1811 - Antibiotic Resistance and Medicinal Drug Policy Dr...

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Antibiotic Resistance and Medicinal Drug Policy Dr. Ken Harvey School of Public Health, La Trobe University, Melbourne, Australia 1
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2 Lecture outline Why the concern about antibiotic resistance? The history, microbiological and social determinants of antibiotic resistance Containing antibiotic resistance: microbiological surveillance, antibiotic utilization studies and other interventions One country’s response: the quality use of medicines pillar of Australian drug policy The current challenge – using information technology to further improve antibiotic use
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Press Release WHO/41 12 June 2000 DRUG RESISTANCE THREATENS TO REVERSE MEDICAL PROGRESS Curable diseases – from sore throats and ear infections to TB and malaria -- are in danger of becoming incurable A new report warns that increasing drug resistance could rob the world of its opportunity to cure illnesses and stop epidemics. 3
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4 The start of antibiotic resistance: Penicillin Fleming 1928 Florey & Chain 1940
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5 History of resistance 1941 Penicillin 1960 Methicillin 1943 Streptomycin 1962 Lincomycin 1945 Cephalosporins 1962 Quinolones 1950 Tetracyclines 1970 Penems 1952 Eryrthromycin 1980 Monobactams 1956 Vancomycin 2010 The end of the antibiotic era?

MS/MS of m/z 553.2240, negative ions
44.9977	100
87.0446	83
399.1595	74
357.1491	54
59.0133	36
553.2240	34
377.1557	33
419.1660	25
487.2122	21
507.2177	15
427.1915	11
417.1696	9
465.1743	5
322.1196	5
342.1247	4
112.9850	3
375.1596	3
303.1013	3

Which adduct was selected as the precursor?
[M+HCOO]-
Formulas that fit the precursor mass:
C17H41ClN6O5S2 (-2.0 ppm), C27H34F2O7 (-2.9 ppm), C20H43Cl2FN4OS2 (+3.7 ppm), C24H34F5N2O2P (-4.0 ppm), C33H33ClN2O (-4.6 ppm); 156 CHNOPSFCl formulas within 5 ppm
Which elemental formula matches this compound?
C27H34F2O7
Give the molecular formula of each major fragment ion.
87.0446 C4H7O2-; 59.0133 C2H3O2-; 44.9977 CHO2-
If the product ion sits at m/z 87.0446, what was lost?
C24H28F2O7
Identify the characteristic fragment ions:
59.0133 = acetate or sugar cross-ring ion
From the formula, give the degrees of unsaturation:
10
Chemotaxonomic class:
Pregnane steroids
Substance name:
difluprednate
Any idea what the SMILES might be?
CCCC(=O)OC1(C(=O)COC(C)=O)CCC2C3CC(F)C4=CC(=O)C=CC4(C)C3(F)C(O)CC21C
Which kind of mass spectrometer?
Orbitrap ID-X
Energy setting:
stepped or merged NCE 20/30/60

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6 Bacterial evolution vs mankind’s ingenuity Adult humans contains 10 14 cells, only 10% are human – the rest are bacteria Antibiotic use promotes Darwinian selection of resistant bacterial species Bacteria have efficient mechanisms of genetic transfer – this spreads resistance Bacteria double every 20 minutes, humans every 30 years Development of new antibiotics has slowed – resistant microorganisms are increasing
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7 Surveillance of resistance: Australia Data are collected from 29 laboratories around Australia, including public hospital and private laboratories, in both metropolitan and country areas.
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